They were greeted with “a lot more hugs than I have gotten in a long time,” Browning said.
“They obviously were happy to see me and I was happy to be seen,” he said. “No one got real emotional or anything. … It was a near miss. Those things happen and you move on.”
Much of the attention now turns to Townsend.
Spohrer told WJXT the firm had flown Townsend’s wife and family members to Fort Lauderdale and hoped for a quick recovery. Browning said Friday Townsend had stabilized and “was doing as well as can be expected.”
Spohrer told WJXT it was Townsend’s efforts that led to the three of them surviving. That when you look at the wreckage, it was “pretty incredible” all three survived.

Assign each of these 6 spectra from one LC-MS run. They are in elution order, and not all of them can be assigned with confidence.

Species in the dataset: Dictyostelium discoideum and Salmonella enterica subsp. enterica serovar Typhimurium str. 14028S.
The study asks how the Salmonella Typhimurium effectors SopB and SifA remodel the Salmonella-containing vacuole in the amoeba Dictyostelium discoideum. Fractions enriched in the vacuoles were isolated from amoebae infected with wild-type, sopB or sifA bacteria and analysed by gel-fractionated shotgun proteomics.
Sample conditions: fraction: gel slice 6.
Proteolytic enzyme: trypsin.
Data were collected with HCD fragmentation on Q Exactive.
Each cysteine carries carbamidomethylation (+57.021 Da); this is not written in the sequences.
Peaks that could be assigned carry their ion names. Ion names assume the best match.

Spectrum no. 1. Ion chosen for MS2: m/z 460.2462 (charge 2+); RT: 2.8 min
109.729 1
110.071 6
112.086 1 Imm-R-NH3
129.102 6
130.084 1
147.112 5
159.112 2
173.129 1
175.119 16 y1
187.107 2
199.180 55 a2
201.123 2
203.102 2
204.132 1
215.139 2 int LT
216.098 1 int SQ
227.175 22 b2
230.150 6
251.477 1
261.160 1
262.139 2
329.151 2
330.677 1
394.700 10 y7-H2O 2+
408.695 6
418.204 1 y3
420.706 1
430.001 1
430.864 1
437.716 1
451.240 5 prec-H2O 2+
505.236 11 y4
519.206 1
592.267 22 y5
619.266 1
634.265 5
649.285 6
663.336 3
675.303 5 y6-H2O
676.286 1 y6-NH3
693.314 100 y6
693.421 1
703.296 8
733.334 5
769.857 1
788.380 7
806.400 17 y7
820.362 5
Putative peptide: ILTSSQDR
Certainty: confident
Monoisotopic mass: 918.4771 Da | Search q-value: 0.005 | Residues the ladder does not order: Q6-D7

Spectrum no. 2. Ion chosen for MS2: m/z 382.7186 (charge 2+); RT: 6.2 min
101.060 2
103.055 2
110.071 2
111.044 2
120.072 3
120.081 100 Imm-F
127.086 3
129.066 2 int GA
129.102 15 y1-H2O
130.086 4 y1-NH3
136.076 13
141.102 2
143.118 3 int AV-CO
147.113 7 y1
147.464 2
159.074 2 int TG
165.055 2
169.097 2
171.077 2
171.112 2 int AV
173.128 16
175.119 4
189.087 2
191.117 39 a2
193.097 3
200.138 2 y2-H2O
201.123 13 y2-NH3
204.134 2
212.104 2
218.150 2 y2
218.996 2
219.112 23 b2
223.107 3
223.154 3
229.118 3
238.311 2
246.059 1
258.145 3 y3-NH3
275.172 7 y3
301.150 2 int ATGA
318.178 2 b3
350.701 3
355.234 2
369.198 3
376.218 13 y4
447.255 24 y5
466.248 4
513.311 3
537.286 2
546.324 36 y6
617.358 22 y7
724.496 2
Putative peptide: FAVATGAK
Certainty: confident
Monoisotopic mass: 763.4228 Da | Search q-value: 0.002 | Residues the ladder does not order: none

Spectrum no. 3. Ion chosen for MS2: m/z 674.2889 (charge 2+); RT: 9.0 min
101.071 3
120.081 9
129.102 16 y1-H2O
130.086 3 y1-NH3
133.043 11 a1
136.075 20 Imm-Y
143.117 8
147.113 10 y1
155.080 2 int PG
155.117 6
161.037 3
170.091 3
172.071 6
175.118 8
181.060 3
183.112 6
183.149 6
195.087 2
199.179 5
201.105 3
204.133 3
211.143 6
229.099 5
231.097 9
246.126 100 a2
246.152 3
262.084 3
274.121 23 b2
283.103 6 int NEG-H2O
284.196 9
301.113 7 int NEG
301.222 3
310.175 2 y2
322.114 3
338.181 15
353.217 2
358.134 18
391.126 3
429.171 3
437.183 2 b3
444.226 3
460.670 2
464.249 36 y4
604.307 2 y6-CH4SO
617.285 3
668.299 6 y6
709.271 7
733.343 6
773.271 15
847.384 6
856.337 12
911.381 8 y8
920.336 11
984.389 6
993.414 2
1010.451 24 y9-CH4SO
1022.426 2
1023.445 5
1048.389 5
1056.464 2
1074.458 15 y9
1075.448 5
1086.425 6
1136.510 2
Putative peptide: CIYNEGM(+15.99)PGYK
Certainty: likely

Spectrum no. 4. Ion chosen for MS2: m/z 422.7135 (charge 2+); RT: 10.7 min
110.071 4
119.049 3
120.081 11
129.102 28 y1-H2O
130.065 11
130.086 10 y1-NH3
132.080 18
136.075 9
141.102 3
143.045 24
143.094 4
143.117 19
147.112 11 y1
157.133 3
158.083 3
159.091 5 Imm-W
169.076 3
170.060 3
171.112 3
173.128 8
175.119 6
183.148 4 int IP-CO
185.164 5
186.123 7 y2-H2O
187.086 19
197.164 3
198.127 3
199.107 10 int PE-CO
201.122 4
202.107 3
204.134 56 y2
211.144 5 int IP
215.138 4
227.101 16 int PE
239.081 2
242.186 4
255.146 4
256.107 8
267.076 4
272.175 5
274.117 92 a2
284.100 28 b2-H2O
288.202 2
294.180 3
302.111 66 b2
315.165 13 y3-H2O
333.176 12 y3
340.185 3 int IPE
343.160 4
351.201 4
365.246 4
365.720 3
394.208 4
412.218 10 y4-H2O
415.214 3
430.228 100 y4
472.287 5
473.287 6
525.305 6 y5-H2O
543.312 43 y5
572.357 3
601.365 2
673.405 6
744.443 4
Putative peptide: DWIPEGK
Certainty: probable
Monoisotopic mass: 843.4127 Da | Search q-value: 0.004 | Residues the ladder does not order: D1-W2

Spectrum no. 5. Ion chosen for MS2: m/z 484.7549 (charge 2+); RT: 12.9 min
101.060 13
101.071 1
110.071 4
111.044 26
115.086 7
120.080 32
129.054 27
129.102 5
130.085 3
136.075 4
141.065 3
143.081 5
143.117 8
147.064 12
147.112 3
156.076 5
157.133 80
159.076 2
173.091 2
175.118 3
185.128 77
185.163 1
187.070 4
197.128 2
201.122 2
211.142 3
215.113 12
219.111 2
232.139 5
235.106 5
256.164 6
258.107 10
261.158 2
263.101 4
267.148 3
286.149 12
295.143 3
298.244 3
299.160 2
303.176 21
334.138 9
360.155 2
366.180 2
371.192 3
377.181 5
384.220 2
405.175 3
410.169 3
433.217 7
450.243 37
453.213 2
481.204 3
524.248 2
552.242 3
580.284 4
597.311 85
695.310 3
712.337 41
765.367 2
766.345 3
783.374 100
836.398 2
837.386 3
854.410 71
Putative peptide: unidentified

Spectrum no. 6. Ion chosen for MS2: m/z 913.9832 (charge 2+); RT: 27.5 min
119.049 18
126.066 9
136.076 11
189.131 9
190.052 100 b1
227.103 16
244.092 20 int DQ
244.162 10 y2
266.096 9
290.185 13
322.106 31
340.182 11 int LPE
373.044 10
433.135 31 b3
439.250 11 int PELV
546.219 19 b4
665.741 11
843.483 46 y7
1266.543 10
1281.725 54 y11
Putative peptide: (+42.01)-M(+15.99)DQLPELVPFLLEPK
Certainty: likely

“We’re grateful to be here,” he told the station.
Browning, likewise, offers Townsend praise.
Rodriguez realizes it, too, crediting the pilot for such a landing given the proximity to other dangers.
“It was amazing these guys survived that crash,” said Rodriguez.
(Townsend died from his injuries two days after this story originally appeared in the Daily Record.)
For the attorneys, it’s been work as usual for the most part. Spohrer went out of town to visit family late in the week and couldn’t be reached by the Daily Record.
Browning stayed close and expected to see some of his children come back to town for the annual Florida-Georgia game Saturday.
Initially, they weren’t all planning on making the trip. But, they did.
A “near miss” as Browning calls it, has a way of changing plans.